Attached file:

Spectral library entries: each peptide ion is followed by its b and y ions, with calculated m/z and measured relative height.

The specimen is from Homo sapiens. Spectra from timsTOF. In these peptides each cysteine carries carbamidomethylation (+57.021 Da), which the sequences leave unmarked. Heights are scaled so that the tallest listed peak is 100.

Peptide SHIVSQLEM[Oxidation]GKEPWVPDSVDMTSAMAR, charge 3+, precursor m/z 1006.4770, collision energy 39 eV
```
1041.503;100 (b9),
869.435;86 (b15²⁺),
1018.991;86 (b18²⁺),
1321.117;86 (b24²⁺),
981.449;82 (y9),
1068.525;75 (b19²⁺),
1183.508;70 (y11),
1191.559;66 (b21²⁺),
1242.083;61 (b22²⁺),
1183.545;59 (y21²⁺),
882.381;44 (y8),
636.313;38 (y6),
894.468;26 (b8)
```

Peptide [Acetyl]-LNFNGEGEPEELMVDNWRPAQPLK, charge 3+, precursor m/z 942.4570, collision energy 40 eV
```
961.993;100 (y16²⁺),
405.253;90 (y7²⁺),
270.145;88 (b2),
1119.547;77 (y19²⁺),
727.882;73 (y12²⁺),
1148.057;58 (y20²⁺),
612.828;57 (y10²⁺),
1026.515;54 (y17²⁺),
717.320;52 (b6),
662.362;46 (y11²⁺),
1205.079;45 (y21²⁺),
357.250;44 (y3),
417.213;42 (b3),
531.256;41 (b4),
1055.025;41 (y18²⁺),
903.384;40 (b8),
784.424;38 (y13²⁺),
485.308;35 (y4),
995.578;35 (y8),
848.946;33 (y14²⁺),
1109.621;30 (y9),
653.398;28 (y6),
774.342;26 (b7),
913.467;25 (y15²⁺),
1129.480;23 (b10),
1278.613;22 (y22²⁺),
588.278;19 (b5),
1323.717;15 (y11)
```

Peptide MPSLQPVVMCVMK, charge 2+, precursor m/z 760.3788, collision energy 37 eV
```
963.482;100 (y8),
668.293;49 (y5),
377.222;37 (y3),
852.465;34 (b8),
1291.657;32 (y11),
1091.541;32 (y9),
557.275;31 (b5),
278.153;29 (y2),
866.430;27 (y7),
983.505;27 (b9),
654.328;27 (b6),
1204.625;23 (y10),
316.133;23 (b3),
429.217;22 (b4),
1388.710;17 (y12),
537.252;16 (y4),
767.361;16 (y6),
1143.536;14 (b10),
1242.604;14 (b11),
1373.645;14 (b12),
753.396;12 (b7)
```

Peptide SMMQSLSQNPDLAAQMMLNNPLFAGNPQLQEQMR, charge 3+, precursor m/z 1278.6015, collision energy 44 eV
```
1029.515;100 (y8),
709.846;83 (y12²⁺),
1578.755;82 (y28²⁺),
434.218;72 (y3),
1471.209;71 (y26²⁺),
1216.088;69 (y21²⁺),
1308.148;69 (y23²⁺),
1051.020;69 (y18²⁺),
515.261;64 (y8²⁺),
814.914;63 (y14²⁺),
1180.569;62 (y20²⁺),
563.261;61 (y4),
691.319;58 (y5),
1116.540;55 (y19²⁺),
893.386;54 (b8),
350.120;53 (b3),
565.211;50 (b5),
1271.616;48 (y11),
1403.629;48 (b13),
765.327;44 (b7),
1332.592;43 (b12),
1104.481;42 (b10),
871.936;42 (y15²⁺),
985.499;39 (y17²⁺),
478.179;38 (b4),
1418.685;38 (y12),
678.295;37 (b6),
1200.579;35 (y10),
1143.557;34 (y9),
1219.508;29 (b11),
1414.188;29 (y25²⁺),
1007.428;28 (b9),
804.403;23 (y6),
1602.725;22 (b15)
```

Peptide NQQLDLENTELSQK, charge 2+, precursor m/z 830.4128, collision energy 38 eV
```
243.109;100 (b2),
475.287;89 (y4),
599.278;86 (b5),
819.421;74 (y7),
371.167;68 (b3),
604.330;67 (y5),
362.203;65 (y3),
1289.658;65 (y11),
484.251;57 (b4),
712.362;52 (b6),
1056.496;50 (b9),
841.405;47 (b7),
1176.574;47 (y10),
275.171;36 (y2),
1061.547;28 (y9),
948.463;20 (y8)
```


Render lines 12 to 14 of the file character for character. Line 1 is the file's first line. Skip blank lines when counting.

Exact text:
1191.559;66 (b21²⁺),
1242.083;61 (b22²⁺),
1183.545;59 (y21²⁺),